Primary care also is using social media to provide information concerning rare diseases and conditions and to make this information more widely available. Additionally, social media makes it easier to create patient-to-patient support groups, which would not be practical without social networking platforms. As this suggests, social media allows patients to engage in online discussions with medical experts.

David DeWolf, a blogger with a passion for business and technology, recently posted an article which provided a different perspective. DeWolf explained that when technology begins to replace, rather than supplement, human interaction it prevents the development of healthy human relationships. He said, “Text messages, email, and social media are all wonderful advancements for society, unless they are used exclusively and as a replacement for conversation. In that case, technology can be more detrimental than helpful.”

“Technology enables us to widen our horizons and experience things that we otherwise wouldn’t be able to,” DeWolf continued. “When we become overly reliant on technology, we tend to miss some of the most human aspects of life. These are the aspects that make life worth living. Personal relationships and meaningful experiences are key parts of living a mentally and emotionally healthy life. Technology can greatly enhance both. It can also detract from both.”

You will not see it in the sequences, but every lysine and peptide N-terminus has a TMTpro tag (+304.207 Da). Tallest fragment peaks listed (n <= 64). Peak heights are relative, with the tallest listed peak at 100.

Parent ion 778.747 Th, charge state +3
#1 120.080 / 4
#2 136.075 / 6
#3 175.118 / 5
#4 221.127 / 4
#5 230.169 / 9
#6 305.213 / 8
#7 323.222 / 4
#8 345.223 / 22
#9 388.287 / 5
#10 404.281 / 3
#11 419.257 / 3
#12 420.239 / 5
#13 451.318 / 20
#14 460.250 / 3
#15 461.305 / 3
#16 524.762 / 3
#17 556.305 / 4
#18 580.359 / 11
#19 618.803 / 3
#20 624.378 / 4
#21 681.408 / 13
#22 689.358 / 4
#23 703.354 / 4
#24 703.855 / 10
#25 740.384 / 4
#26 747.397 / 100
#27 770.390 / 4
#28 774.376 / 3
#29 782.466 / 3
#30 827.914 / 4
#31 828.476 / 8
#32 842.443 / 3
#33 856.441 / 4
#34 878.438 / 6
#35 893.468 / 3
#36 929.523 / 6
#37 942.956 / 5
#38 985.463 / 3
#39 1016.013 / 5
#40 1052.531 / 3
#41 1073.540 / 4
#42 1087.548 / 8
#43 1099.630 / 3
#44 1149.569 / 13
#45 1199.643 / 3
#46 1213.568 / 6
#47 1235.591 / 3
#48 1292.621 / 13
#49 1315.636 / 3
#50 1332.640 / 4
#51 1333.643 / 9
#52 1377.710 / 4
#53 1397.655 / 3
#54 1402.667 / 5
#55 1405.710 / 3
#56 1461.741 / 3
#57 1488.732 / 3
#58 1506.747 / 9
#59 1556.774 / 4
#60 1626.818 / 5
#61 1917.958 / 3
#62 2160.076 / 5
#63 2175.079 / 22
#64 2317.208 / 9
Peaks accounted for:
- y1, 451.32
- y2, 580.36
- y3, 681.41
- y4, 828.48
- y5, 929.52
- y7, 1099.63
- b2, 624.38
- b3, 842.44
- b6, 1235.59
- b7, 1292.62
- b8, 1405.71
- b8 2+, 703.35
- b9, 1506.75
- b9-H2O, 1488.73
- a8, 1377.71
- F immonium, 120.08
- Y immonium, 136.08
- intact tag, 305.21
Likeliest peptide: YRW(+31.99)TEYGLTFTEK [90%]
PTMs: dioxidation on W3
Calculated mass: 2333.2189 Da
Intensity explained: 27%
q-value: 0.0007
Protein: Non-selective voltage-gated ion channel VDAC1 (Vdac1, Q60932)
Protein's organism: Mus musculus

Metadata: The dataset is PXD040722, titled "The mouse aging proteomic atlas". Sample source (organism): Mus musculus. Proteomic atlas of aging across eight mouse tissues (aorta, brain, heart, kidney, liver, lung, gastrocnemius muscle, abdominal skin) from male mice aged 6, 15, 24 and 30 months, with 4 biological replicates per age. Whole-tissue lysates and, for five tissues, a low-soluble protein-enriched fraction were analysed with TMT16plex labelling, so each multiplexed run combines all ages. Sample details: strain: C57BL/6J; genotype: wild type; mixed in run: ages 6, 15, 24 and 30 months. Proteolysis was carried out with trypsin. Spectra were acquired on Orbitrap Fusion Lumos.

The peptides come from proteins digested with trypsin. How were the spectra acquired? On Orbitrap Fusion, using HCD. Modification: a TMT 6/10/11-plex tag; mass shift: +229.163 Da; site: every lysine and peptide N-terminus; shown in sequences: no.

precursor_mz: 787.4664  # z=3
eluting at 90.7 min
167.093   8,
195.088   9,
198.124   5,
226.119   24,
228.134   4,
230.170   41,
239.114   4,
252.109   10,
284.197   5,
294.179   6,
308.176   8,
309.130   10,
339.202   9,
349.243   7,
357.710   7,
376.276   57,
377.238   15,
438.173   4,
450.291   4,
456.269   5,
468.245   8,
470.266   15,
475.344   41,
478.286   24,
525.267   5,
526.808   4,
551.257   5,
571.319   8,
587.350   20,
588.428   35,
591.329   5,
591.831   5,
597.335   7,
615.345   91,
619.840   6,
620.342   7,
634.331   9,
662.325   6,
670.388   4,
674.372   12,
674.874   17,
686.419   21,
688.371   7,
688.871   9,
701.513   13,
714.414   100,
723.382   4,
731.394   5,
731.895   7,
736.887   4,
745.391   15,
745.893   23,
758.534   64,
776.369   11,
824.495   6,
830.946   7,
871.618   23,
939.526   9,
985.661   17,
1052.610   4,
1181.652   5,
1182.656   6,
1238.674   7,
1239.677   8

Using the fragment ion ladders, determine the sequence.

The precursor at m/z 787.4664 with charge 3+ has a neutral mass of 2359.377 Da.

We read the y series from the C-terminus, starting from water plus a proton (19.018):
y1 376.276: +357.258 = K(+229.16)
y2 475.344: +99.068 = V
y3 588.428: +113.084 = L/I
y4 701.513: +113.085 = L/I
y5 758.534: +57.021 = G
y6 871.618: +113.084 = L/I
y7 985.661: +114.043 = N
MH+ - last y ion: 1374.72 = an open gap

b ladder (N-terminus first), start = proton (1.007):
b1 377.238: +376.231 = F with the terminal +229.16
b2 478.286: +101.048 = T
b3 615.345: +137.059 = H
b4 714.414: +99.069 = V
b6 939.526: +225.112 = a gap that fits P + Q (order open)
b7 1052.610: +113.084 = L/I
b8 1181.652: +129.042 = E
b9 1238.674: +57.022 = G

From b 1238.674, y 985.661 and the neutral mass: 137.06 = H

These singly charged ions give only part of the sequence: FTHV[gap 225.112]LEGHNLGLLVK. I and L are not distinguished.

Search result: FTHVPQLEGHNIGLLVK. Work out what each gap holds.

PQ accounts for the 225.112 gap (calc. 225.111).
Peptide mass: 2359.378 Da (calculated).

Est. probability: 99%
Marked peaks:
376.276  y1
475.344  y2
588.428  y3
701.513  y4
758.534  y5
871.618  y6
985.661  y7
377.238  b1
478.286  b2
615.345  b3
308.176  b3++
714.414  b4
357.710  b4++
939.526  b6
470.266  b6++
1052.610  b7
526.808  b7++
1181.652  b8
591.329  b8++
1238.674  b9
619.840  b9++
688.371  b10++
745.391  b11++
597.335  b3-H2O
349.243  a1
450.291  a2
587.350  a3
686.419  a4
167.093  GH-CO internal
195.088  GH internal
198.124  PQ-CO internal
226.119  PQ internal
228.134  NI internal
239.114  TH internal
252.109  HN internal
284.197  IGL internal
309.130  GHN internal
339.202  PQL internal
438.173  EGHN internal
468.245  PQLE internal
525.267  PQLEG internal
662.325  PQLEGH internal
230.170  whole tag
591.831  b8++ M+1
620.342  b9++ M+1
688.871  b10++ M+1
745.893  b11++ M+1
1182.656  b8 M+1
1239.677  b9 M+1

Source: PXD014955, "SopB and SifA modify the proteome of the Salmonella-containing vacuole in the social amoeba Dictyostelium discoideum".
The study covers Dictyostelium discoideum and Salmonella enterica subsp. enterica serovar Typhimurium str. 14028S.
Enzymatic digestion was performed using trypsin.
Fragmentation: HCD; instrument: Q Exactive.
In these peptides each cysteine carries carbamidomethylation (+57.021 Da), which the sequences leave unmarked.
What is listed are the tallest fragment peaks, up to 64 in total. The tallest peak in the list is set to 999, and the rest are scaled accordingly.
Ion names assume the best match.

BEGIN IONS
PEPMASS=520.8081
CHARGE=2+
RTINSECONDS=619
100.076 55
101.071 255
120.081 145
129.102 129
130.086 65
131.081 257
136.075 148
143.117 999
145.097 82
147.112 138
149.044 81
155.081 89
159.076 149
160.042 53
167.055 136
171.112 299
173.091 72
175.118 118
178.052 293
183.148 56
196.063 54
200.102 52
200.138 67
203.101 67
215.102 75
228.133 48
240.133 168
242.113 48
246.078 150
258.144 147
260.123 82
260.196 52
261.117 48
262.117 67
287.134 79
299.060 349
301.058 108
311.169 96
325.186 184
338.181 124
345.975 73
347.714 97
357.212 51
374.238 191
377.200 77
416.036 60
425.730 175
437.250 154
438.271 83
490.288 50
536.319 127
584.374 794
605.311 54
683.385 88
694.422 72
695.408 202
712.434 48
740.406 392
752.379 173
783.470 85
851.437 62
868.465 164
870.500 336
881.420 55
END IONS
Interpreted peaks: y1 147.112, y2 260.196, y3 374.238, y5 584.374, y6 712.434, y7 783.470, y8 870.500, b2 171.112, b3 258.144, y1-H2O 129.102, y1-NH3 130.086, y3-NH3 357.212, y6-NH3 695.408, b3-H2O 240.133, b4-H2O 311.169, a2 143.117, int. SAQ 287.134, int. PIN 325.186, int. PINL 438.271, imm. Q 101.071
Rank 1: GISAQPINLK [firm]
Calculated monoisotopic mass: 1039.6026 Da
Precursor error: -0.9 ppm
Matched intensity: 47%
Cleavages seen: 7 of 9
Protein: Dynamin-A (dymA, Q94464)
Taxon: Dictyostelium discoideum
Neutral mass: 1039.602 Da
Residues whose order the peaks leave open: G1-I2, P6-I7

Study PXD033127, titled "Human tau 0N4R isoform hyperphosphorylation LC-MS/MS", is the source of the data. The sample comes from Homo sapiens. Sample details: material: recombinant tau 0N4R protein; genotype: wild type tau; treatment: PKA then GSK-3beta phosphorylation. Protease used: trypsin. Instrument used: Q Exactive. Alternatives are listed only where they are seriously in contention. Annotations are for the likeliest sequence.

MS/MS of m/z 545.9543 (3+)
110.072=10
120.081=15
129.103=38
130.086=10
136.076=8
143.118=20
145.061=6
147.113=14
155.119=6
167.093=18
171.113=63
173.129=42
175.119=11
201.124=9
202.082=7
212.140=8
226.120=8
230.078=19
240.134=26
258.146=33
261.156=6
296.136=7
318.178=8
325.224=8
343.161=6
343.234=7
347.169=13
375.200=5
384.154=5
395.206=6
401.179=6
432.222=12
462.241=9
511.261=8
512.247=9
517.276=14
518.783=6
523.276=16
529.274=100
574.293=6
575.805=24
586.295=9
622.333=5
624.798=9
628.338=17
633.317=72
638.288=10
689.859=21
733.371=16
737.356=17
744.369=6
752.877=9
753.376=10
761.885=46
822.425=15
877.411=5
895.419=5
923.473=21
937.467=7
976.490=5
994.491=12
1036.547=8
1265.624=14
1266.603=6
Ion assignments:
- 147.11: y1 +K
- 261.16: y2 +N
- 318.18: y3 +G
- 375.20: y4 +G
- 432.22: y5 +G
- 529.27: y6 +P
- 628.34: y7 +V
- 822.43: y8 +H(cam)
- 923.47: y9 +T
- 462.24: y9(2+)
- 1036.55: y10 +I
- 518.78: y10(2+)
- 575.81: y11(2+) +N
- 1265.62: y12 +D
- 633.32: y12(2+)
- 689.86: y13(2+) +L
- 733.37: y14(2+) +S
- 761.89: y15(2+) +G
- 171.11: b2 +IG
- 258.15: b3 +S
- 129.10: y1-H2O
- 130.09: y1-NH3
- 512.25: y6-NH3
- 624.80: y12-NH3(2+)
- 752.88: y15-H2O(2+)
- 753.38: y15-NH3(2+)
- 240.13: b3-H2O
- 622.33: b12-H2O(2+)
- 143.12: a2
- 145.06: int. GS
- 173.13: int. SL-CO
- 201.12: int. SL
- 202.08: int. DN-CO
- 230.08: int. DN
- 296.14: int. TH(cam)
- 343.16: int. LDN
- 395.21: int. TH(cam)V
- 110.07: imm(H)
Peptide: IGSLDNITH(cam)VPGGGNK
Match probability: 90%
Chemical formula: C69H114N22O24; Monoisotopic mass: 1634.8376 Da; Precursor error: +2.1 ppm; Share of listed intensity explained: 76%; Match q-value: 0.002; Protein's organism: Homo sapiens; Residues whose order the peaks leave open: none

Social media is creating radical changes in the way patients throughout the world educate themselves and make health care decisions. Rather than relying solely on what they are told by health care providers, patients often feel empowered to take charge of their own health.

After all, social media is about connecting people with people, but let’s not be overly reliant on this technology to a point where it overtakes our lives.